The total number of cases recorded in the country since the start of the pandemic now exceeds 3.42 million.
Covid-19 also claimed 850 new victims in the US, bringing the total death toll to 136,432.
The world’s wealthiest country has in recent weeks seen a surge in infections, mainly in its south and west, which have kept it by far the most affected nation.
In Florida, which was one of the first states to lift lockdown restrictions, for example, officials reported 132 deaths on Tuesday – a new daily record for the state – while more than 9,000 new cases of the virus were detected there in the past 24 hours.
Faced with this trend, some states have reversed the opening of shops and services, such as California, and many of them have made masks compulsory in public places.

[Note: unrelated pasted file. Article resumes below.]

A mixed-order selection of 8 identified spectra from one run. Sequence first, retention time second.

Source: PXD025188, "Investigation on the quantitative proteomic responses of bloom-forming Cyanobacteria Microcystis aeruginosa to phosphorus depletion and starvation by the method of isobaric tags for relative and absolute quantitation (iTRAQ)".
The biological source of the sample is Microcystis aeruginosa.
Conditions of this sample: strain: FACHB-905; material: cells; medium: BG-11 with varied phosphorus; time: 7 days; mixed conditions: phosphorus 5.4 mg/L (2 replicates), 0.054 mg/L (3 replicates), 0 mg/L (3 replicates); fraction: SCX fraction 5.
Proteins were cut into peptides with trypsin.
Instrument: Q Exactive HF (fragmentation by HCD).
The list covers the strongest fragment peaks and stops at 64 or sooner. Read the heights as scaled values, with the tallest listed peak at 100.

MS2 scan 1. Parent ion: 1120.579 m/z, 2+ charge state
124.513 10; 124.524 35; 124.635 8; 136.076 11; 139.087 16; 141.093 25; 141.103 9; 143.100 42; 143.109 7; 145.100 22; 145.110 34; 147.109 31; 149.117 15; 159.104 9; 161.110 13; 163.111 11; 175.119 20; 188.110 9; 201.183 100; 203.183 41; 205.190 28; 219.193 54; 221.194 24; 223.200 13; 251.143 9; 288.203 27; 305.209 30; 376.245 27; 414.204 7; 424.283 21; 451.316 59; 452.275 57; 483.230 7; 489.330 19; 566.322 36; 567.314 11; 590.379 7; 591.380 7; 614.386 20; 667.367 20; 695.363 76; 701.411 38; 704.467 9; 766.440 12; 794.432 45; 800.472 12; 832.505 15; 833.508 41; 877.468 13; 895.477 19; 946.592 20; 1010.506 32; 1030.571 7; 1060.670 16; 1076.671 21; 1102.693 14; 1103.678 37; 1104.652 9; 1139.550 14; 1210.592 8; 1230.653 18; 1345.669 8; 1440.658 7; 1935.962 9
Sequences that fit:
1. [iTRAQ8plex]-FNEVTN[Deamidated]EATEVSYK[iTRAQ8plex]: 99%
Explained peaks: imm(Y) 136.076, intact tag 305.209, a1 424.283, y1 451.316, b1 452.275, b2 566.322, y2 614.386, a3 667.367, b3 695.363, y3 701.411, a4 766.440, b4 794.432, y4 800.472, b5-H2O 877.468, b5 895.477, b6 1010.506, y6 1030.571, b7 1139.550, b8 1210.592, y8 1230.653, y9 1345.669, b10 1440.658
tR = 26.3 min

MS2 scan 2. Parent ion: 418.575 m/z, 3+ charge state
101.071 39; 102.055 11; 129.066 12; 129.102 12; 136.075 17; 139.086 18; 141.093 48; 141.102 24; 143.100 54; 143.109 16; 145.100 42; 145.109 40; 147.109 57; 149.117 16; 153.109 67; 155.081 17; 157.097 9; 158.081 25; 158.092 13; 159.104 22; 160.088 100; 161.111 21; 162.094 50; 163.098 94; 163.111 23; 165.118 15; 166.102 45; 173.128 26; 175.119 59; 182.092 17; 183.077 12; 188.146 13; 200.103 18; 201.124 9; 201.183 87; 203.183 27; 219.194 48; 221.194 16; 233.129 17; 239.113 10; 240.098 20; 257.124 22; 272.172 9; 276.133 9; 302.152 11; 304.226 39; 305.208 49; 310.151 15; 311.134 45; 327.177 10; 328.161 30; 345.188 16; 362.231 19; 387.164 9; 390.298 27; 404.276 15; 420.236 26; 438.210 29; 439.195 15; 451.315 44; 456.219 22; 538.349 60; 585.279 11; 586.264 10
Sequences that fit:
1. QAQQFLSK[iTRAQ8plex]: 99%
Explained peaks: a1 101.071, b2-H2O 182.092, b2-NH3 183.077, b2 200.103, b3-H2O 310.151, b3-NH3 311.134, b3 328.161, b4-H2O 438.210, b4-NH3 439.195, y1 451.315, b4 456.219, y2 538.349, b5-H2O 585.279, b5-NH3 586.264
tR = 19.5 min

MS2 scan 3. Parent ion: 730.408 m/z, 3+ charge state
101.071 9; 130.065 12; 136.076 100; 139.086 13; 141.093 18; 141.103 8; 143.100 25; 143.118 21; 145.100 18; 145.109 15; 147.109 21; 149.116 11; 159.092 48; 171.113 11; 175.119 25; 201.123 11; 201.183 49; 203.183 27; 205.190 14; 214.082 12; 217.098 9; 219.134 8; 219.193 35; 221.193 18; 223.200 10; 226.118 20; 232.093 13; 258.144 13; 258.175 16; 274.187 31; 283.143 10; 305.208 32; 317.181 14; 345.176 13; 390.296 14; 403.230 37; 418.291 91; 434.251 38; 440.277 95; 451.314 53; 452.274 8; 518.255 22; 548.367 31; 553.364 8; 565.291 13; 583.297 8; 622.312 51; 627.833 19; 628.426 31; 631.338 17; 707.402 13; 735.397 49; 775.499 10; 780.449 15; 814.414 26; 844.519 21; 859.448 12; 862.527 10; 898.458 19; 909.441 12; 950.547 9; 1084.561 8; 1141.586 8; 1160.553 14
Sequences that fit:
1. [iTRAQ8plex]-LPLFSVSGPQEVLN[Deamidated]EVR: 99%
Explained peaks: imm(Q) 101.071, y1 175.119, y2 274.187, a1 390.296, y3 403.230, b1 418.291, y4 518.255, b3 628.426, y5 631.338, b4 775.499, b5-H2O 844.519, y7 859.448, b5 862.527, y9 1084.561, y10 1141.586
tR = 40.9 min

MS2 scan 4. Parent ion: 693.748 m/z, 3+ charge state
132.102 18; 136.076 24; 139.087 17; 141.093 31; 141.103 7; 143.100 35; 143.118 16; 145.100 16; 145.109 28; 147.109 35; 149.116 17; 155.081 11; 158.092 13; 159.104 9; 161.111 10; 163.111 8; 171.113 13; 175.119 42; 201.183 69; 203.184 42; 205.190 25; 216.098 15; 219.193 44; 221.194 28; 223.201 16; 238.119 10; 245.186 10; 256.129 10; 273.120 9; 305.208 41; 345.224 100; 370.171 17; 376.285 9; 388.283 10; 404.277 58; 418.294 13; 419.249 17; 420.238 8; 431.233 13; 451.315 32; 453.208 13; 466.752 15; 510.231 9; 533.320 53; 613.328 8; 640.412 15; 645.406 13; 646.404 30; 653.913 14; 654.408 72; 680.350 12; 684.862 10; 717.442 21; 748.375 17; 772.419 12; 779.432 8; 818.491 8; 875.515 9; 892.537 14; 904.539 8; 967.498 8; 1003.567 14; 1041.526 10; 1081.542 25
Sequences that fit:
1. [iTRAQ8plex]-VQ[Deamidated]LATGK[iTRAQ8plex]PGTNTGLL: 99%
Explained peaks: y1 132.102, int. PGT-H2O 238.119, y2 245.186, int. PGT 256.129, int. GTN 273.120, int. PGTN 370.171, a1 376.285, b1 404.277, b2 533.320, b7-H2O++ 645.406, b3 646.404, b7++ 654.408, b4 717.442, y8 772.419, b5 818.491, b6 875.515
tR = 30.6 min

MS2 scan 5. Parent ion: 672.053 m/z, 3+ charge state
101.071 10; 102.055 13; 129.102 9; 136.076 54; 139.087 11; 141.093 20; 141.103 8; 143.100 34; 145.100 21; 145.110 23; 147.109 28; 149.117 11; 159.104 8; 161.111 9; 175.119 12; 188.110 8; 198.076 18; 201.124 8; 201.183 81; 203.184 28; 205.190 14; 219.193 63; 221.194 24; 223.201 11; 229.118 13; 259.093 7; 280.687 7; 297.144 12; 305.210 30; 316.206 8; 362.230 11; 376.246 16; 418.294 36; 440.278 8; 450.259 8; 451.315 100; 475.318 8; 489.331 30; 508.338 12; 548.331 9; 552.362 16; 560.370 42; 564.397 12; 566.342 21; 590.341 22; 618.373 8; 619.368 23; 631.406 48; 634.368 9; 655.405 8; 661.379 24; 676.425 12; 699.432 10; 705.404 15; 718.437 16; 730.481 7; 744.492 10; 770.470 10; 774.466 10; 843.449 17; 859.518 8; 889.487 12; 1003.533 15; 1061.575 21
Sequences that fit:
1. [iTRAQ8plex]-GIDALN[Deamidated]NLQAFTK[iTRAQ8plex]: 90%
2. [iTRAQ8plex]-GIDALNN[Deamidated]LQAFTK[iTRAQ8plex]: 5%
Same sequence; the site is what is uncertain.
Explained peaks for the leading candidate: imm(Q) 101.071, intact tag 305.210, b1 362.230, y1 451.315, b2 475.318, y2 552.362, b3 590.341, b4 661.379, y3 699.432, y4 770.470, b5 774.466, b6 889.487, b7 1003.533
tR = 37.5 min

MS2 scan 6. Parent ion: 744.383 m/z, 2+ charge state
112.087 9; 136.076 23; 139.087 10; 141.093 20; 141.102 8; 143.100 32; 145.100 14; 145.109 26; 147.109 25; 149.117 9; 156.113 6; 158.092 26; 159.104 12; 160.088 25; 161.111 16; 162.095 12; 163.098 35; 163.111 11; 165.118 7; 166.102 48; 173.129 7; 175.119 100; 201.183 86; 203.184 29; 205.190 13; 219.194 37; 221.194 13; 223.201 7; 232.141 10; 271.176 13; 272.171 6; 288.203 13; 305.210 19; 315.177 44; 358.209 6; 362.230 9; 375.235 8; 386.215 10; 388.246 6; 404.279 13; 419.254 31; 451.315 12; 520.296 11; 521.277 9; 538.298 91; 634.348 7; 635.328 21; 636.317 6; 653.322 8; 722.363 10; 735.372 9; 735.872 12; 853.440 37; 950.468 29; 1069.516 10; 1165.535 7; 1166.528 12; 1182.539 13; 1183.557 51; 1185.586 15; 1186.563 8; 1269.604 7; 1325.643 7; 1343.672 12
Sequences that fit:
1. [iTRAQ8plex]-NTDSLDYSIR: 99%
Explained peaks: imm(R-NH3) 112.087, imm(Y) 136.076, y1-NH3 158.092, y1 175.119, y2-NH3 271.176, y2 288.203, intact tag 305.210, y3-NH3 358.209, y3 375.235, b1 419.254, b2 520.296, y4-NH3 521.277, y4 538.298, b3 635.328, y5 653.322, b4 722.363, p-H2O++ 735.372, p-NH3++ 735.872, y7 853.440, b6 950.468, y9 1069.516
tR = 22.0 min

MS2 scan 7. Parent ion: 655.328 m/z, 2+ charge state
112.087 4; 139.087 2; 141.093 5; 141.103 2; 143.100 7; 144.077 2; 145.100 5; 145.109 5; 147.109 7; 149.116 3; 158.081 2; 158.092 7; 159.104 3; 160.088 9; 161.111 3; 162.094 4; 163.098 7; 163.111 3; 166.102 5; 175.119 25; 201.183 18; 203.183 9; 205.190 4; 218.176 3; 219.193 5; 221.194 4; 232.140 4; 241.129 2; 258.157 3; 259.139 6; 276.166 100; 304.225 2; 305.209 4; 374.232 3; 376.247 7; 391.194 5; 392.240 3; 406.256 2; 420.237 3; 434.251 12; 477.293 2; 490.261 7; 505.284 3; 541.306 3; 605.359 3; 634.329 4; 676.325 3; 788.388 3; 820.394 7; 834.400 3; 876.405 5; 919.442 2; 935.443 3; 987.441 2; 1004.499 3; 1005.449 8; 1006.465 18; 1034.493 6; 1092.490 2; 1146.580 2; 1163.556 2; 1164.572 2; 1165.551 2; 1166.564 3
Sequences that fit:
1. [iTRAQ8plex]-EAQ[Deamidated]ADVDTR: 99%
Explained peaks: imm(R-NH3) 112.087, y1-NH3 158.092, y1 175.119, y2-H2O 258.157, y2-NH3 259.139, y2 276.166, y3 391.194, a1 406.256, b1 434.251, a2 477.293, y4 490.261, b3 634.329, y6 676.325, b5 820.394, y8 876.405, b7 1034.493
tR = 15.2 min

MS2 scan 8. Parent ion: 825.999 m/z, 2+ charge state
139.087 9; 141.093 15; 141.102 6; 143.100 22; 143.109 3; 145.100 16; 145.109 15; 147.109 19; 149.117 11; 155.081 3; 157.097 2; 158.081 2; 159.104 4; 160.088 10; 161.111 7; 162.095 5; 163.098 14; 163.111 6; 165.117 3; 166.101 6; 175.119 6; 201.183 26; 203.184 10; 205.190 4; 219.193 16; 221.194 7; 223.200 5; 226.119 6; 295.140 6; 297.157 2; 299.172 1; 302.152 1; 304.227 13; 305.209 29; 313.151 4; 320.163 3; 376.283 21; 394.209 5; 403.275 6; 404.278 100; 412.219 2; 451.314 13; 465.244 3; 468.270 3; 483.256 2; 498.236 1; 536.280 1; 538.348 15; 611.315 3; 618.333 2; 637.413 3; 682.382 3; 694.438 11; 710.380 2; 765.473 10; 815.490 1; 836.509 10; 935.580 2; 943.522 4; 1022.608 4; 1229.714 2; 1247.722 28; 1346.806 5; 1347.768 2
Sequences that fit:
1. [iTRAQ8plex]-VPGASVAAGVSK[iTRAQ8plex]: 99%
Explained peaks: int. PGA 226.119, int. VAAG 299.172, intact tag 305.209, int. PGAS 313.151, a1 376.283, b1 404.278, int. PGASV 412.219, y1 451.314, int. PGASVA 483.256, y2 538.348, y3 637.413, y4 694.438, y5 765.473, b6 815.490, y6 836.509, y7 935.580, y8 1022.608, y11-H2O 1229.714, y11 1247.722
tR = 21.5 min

Police fatally shoot man after stabbing in store over a mask
A Michigan sheriff’s deputy on Tuesday fatally shot a man suspected of stabbing another man who had challenged him about not wearing a mask at a store, police in the United States said.
Police said a sheriff’s deputy spotted the man’s vehicle in a residential neighbourhood and shot him when he got out of his car and tried to attack her while holding a screwdriver and knives.
The 43-year-old man, who worked at the Michigan Department of Transportation, died in hospital.
He was suspected of stabbing a 77-year-old man inside the store when he was confronted about not wearing a mask.
Read the full story here.
Time to support the UK’s attractions
It is important to make use of the museums, galleries and sites available in the UK in order to protect them in the wake of the Covid-19 lockdown, Association of Leading Visitor Attractions director Bernard Donoghue says.